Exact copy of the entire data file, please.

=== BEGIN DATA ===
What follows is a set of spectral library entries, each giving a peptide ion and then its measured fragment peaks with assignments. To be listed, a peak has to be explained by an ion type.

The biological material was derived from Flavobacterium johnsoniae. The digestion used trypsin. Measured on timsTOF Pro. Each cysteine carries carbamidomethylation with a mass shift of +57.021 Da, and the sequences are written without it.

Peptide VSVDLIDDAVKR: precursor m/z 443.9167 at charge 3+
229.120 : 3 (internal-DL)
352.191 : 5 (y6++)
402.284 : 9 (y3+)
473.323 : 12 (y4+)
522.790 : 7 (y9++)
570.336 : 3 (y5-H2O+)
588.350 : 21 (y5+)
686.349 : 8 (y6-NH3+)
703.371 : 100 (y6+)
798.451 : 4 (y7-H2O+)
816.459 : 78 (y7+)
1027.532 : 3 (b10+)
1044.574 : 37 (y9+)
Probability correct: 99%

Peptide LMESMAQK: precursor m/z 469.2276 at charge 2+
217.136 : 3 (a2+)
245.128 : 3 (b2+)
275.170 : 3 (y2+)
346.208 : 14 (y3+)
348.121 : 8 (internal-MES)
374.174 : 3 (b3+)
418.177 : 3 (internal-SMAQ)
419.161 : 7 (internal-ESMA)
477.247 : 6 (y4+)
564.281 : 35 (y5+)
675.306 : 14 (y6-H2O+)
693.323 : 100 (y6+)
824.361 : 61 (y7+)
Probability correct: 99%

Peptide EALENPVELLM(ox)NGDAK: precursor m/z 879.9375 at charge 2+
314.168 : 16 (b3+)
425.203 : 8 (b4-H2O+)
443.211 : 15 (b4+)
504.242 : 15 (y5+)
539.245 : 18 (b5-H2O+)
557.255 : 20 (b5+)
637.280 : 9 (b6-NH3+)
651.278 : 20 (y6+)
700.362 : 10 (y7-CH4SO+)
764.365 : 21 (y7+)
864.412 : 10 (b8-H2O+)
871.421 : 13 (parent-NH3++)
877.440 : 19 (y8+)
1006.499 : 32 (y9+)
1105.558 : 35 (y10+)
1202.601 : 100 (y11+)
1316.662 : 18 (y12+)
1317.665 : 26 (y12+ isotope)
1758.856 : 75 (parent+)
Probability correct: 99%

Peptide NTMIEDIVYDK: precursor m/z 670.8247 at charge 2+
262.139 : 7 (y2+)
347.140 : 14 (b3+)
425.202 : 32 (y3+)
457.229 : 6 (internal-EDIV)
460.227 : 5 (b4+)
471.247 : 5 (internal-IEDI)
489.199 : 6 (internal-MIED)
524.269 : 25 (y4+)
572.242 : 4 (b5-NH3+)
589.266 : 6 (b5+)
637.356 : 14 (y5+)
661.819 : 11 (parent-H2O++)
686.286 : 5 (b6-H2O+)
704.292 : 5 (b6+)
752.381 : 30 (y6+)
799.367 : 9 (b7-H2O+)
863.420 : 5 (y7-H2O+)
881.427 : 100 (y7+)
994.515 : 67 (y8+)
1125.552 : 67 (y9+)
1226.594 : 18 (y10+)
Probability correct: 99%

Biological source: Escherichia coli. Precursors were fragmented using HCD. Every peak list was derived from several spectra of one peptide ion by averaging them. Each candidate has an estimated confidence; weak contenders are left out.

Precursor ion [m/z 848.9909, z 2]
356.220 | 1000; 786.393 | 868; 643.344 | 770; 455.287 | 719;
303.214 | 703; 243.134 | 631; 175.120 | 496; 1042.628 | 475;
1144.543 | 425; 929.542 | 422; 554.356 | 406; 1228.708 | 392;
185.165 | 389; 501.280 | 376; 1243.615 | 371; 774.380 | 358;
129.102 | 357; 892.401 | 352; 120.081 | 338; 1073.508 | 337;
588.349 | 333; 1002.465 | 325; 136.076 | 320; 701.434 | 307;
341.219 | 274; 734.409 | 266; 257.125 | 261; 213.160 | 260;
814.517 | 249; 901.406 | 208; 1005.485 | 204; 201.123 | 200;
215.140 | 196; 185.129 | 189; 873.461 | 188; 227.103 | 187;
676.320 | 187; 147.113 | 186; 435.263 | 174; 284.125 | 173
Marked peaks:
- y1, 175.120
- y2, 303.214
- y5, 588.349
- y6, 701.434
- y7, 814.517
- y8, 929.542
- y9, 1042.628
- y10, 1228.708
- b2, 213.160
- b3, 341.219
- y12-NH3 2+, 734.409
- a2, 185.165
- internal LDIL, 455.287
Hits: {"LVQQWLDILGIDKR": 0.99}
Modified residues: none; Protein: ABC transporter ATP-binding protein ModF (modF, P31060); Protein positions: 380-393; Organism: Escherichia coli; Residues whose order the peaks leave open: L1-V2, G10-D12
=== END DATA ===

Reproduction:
What follows is a set of spectral library entries, each giving a peptide ion and then its measured fragment peaks with assignments. To be listed, a peak has to be explained by an ion type.

The biological material was derived from Flavobacterium johnsoniae. The digestion used trypsin. Measured on timsTOF Pro. Each cysteine carries carbamidomethylation with a mass shift of +57.021 Da, and the sequences are written without it.

Peptide VSVDLIDDAVKR: precursor m/z 443.9167 at charge 3+
229.120 : 3 (internal-DL)
352.191 : 5 (y6++)
402.284 : 9 (y3+)
473.323 : 12 (y4+)
522.790 : 7 (y9++)
570.336 : 3 (y5-H2O+)
588.350 : 21 (y5+)
686.349 : 8 (y6-NH3+)
703.371 : 100 (y6+)
798.451 : 4 (y7-H2O+)
816.459 : 78 (y7+)
1027.532 : 3 (b10+)
1044.574 : 37 (y9+)
Probability correct: 99%

Peptide LMESMAQK: precursor m/z 469.2276 at charge 2+
217.136 : 3 (a2+)
245.128 : 3 (b2+)
275.170 : 3 (y2+)
346.208 : 14 (y3+)
348.121 : 8 (internal-MES)
374.174 : 3 (b3+)
418.177 : 3 (internal-SMAQ)
419.161 : 7 (internal-ESMA)
477.247 : 6 (y4+)
564.281 : 35 (y5+)
675.306 : 14 (y6-H2O+)
693.323 : 100 (y6+)
824.361 : 61 (y7+)
Probability correct: 99%

Peptide EALENPVELLM(ox)NGDAK: precursor m/z 879.9375 at charge 2+
314.168 : 16 (b3+)
425.203 : 8 (b4-H2O+)
443.211 : 15 (b4+)
504.242 : 15 (y5+)
539.245 : 18 (b5-H2O+)
557.255 : 20 (b5+)
637.280 : 9 (b6-NH3+)
651.278 : 20 (y6+)
700.362 : 10 (y7-CH4SO+)
764.365 : 21 (y7+)
864.412 : 10 (b8-H2O+)
871.421 : 13 (parent-NH3++)
877.440 : 19 (y8+)
1006.499 : 32 (y9+)
1105.558 : 35 (y10+)
1202.601 : 100 (y11+)
1316.662 : 18 (y12+)
1317.665 : 26 (y12+ isotope)
1758.856 : 75 (parent+)
Probability correct: 99%

Peptide NTMIEDIVYDK: precursor m/z 670.8247 at charge 2+
262.139 : 7 (y2+)
347.140 : 14 (b3+)
425.202 : 32 (y3+)
457.229 : 6 (internal-EDIV)
460.227 : 5 (b4+)
471.247 : 5 (internal-IEDI)
489.199 : 6 (internal-MIED)
524.269 : 25 (y4+)
572.242 : 4 (b5-NH3+)
589.266 : 6 (b5+)
637.356 : 14 (y5+)
661.819 : 11 (parent-H2O++)
686.286 : 5 (b6-H2O+)
704.292 : 5 (b6+)
752.381 : 30 (y6+)
799.367 : 9 (b7-H2O+)
863.420 : 5 (y7-H2O+)
881.427 : 100 (y7+)
994.515 : 67 (y8+)
1125.552 : 67 (y9+)
1226.594 : 18 (y10+)
Probability correct: 99%

Biological source: Escherichia coli. Precursors were fragmented using HCD. Every peak list was derived from several spectra of one peptide ion by averaging them. Each candidate has an estimated confidence; weak contenders are left out.

Precursor ion [m/z 848.9909, z 2]
356.220 | 1000; 786.393 | 868; 643.344 | 770; 455.287 | 719;
303.214 | 703; 243.134 | 631; 175.120 | 496; 1042.628 | 475;
1144.543 | 425; 929.542 | 422; 554.356 | 406; 1228.708 | 392;
185.165 | 389; 501.280 | 376; 1243.615 | 371; 774.380 | 358;
129.102 | 357; 892.401 | 352; 120.081 | 338; 1073.508 | 337;
588.349 | 333; 1002.465 | 325; 136.076 | 320; 701.434 | 307;
341.219 | 274; 734.409 | 266; 257.125 | 261; 213.160 | 260;
814.517 | 249; 901.406 | 208; 1005.485 | 204; 201.123 | 200;
215.140 | 196; 185.129 | 189; 873.461 | 188; 227.103 | 187;
676.320 | 187; 147.113 | 186; 435.263 | 174; 284.125 | 173
Marked peaks:
- y1, 175.120
- y2, 303.214
- y5, 588.349
- y6, 701.434
- y7, 814.517
- y8, 929.542
- y9, 1042.628
- y10, 1228.708
- b2, 213.160
- b3, 341.219
- y12-NH3 2+, 734.409
- a2, 185.165
- internal LDIL, 455.287
Hits: {"LVQQWLDILGIDKR": 0.99}
Modified residues: none; Protein: ABC transporter ATP-binding protein ModF (modF, P31060); Protein positions: 380-393; Organism: Escherichia coli; Residues whose order the peaks leave open: L1-V2, G10-D12